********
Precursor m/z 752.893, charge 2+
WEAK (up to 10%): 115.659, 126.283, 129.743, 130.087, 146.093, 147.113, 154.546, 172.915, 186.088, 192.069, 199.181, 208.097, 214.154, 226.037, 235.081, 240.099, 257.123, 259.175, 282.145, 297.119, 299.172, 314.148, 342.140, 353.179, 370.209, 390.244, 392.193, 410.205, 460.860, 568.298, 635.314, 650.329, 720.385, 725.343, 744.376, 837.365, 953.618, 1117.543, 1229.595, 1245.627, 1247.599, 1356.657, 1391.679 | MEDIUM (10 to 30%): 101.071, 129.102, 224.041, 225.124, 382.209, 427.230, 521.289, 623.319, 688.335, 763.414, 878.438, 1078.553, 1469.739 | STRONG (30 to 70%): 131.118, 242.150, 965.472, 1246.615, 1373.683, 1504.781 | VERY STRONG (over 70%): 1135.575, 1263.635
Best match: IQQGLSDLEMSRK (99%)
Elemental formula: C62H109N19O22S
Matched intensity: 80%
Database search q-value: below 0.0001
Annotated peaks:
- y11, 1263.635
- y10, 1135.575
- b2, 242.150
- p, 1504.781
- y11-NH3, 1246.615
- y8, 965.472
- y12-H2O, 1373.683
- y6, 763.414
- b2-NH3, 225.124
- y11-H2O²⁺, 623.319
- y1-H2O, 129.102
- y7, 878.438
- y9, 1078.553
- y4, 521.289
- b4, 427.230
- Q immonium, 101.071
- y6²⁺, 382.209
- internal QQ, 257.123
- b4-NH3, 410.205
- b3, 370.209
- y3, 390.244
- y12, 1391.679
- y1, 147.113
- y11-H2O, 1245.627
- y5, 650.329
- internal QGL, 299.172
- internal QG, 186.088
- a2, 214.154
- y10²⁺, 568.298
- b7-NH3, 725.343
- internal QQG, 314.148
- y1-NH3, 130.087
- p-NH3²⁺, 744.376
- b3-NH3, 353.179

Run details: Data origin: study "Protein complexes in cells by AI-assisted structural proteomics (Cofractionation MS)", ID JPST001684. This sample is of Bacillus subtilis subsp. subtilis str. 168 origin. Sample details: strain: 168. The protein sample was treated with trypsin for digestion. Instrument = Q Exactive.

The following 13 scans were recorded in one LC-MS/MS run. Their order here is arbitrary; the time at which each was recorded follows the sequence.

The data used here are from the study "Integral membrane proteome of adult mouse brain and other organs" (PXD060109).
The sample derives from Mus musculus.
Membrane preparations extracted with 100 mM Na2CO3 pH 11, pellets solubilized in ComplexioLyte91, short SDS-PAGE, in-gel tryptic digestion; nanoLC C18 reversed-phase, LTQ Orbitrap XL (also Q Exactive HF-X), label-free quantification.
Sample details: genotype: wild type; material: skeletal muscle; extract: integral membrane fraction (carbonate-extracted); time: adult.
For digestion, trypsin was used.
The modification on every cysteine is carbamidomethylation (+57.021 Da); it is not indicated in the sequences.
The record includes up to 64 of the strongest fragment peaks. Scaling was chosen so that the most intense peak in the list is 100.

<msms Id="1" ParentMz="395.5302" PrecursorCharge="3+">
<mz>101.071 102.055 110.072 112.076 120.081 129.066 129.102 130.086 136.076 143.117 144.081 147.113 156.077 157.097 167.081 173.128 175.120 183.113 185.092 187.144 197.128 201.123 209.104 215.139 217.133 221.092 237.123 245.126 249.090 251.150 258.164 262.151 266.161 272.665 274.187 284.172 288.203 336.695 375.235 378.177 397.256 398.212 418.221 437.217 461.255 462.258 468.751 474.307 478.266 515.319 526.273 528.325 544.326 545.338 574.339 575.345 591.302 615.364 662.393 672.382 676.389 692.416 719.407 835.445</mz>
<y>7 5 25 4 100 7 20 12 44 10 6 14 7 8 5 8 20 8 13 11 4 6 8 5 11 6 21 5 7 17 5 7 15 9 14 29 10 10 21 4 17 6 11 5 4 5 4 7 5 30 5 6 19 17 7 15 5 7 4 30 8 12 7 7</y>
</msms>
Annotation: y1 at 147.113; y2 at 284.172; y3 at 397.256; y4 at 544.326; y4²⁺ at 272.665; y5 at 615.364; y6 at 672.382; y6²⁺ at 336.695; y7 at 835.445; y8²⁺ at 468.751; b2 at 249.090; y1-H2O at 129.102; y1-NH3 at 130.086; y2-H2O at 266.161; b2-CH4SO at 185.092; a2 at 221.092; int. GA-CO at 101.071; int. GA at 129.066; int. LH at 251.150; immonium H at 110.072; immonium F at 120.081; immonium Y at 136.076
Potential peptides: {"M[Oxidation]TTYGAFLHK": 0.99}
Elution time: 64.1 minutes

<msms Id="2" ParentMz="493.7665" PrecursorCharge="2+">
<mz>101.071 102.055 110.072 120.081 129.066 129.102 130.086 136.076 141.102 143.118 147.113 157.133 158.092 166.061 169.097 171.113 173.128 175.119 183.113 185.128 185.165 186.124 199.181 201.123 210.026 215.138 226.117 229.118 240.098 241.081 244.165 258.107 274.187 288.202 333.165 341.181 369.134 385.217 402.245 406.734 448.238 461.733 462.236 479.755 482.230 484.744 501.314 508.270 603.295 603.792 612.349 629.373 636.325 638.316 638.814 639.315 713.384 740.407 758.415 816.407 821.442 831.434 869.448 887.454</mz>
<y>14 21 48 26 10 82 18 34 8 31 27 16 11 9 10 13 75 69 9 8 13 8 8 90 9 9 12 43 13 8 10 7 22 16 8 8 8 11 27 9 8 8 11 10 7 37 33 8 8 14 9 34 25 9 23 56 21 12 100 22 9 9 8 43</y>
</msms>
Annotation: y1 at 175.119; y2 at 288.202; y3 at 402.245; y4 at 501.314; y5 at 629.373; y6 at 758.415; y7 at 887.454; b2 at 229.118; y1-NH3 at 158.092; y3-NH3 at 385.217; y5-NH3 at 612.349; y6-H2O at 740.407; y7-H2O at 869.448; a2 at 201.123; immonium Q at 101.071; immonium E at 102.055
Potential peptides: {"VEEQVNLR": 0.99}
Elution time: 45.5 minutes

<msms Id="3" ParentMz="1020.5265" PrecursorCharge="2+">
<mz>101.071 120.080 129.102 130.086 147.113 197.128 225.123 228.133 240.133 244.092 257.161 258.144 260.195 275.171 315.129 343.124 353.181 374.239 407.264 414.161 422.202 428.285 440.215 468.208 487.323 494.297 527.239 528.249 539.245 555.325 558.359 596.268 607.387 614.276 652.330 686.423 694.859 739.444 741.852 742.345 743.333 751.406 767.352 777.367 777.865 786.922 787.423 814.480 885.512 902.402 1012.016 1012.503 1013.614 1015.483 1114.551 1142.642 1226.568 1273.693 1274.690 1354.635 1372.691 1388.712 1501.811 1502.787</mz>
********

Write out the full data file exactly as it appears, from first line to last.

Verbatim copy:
Precursor m/z 752.893, charge 2+
WEAK (up to 10%): 115.659, 126.283, 129.743, 130.087, 146.093, 147.113, 154.546, 172.915, 186.088, 192.069, 199.181, 208.097, 214.154, 226.037, 235.081, 240.099, 257.123, 259.175, 282.145, 297.119, 299.172, 314.148, 342.140, 353.179, 370.209, 390.244, 392.193, 410.205, 460.860, 568.298, 635.314, 650.329, 720.385, 725.343, 744.376, 837.365, 953.618, 1117.543, 1229.595, 1245.627, 1247.599, 1356.657, 1391.679 | MEDIUM (10 to 30%): 101.071, 129.102, 224.041, 225.124, 382.209, 427.230, 521.289, 623.319, 688.335, 763.414, 878.438, 1078.553, 1469.739 | STRONG (30 to 70%): 131.118, 242.150, 965.472, 1246.615, 1373.683, 1504.781 | VERY STRONG (over 70%): 1135.575, 1263.635
Best match: IQQGLSDLEMSRK (99%)
Elemental formula: C62H109N19O22S
Matched intensity: 80%
Database search q-value: below 0.0001
Annotated peaks:
- y11, 1263.635
- y10, 1135.575
- b2, 242.150
- p, 1504.781
- y11-NH3, 1246.615
- y8, 965.472
- y12-H2O, 1373.683
- y6, 763.414
- b2-NH3, 225.124
- y11-H2O²⁺, 623.319
- y1-H2O, 129.102
- y7, 878.438
- y9, 1078.553
- y4, 521.289
- b4, 427.230
- Q immonium, 101.071
- y6²⁺, 382.209
- internal QQ, 257.123
- b4-NH3, 410.205
- b3, 370.209
- y3, 390.244
- y12, 1391.679
- y1, 147.113
- y11-H2O, 1245.627
- y5, 650.329
- internal QGL, 299.172
- internal QG, 186.088
- a2, 214.154
- y10²⁺, 568.298
- b7-NH3, 725.343
- internal QQG, 314.148
- y1-NH3, 130.087
- p-NH3²⁺, 744.376
- b3-NH3, 353.179

Run details: Data origin: study "Protein complexes in cells by AI-assisted structural proteomics (Cofractionation MS)", ID JPST001684. This sample is of Bacillus subtilis subsp. subtilis str. 168 origin. Sample details: strain: 168. The protein sample was treated with trypsin for digestion. Instrument = Q Exactive.

The following 13 scans were recorded in one LC-MS/MS run. Their order here is arbitrary; the time at which each was recorded follows the sequence.

The data used here are from the study "Integral membrane proteome of adult mouse brain and other organs" (PXD060109).
The sample derives from Mus musculus.
Membrane preparations extracted with 100 mM Na2CO3 pH 11, pellets solubilized in ComplexioLyte91, short SDS-PAGE, in-gel tryptic digestion; nanoLC C18 reversed-phase, LTQ Orbitrap XL (also Q Exactive HF-X), label-free quantification.
Sample details: genotype: wild type; material: skeletal muscle; extract: integral membrane fraction (carbonate-extracted); time: adult.
For digestion, trypsin was used.
The modification on every cysteine is carbamidomethylation (+57.021 Da); it is not indicated in the sequences.
The record includes up to 64 of the strongest fragment peaks. Scaling was chosen so that the most intense peak in the list is 100.

<msms Id="1" ParentMz="395.5302" PrecursorCharge="3+">
<mz>101.071 102.055 110.072 112.076 120.081 129.066 129.102 130.086 136.076 143.117 144.081 147.113 156.077 157.097 167.081 173.128 175.120 183.113 185.092 187.144 197.128 201.123 209.104 215.139 217.133 221.092 237.123 245.126 249.090 251.150 258.164 262.151 266.161 272.665 274.187 284.172 288.203 336.695 375.235 378.177 397.256 398.212 418.221 437.217 461.255 462.258 468.751 474.307 478.266 515.319 526.273 528.325 544.326 545.338 574.339 575.345 591.302 615.364 662.393 672.382 676.389 692.416 719.407 835.445</mz>
<y>7 5 25 4 100 7 20 12 44 10 6 14 7 8 5 8 20 8 13 11 4 6 8 5 11 6 21 5 7 17 5 7 15 9 14 29 10 10 21 4 17 6 11 5 4 5 4 7 5 30 5 6 19 17 7 15 5 7 4 30 8 12 7 7</y>
</msms>
Annotation: y1 at 147.113; y2 at 284.172; y3 at 397.256; y4 at 544.326; y4²⁺ at 272.665; y5 at 615.364; y6 at 672.382; y6²⁺ at 336.695; y7 at 835.445; y8²⁺ at 468.751; b2 at 249.090; y1-H2O at 129.102; y1-NH3 at 130.086; y2-H2O at 266.161; b2-CH4SO at 185.092; a2 at 221.092; int. GA-CO at 101.071; int. GA at 129.066; int. LH at 251.150; immonium H at 110.072; immonium F at 120.081; immonium Y at 136.076
Potential peptides: {"M[Oxidation]TTYGAFLHK": 0.99}
Elution time: 64.1 minutes

<msms Id="2" ParentMz="493.7665" PrecursorCharge="2+">
<mz>101.071 102.055 110.072 120.081 129.066 129.102 130.086 136.076 141.102 143.118 147.113 157.133 158.092 166.061 169.097 171.113 173.128 175.119 183.113 185.128 185.165 186.124 199.181 201.123 210.026 215.138 226.117 229.118 240.098 241.081 244.165 258.107 274.187 288.202 333.165 341.181 369.134 385.217 402.245 406.734 448.238 461.733 462.236 479.755 482.230 484.744 501.314 508.270 603.295 603.792 612.349 629.373 636.325 638.316 638.814 639.315 713.384 740.407 758.415 816.407 821.442 831.434 869.448 887.454</mz>
<y>14 21 48 26 10 82 18 34 8 31 27 16 11 9 10 13 75 69 9 8 13 8 8 90 9 9 12 43 13 8 10 7 22 16 8 8 8 11 27 9 8 8 11 10 7 37 33 8 8 14 9 34 25 9 23 56 21 12 100 22 9 9 8 43</y>
</msms>
Annotation: y1 at 175.119; y2 at 288.202; y3 at 402.245; y4 at 501.314; y5 at 629.373; y6 at 758.415; y7 at 887.454; b2 at 229.118; y1-NH3 at 158.092; y3-NH3 at 385.217; y5-NH3 at 612.349; y6-H2O at 740.407; y7-H2O at 869.448; a2 at 201.123; immonium Q at 101.071; immonium E at 102.055
Potential peptides: {"VEEQVNLR": 0.99}
Elution time: 45.5 minutes

<msms Id="3" ParentMz="1020.5265" PrecursorCharge="2+">
<mz>101.071 120.080 129.102 130.086 147.113 197.128 225.123 228.133 240.133 244.092 257.161 258.144 260.195 275.171 315.129 343.124 353.181 374.239 407.264 414.161 422.202 428.285 440.215 468.208 487.323 494.297 527.239 528.249 539.245 555.325 558.359 596.268 607.387 614.276 652.330 686.423 694.859 739.444 741.852 742.345 743.333 751.406 767.352 777.367 777.865 786.922 787.423 814.480 885.512 902.402 1012.016 1012.503 1013.614 1015.483 1114.551 1142.642 1226.568 1273.693 1274.690 1354.635 1372.691 1388.712 1501.811 1502.787</mz>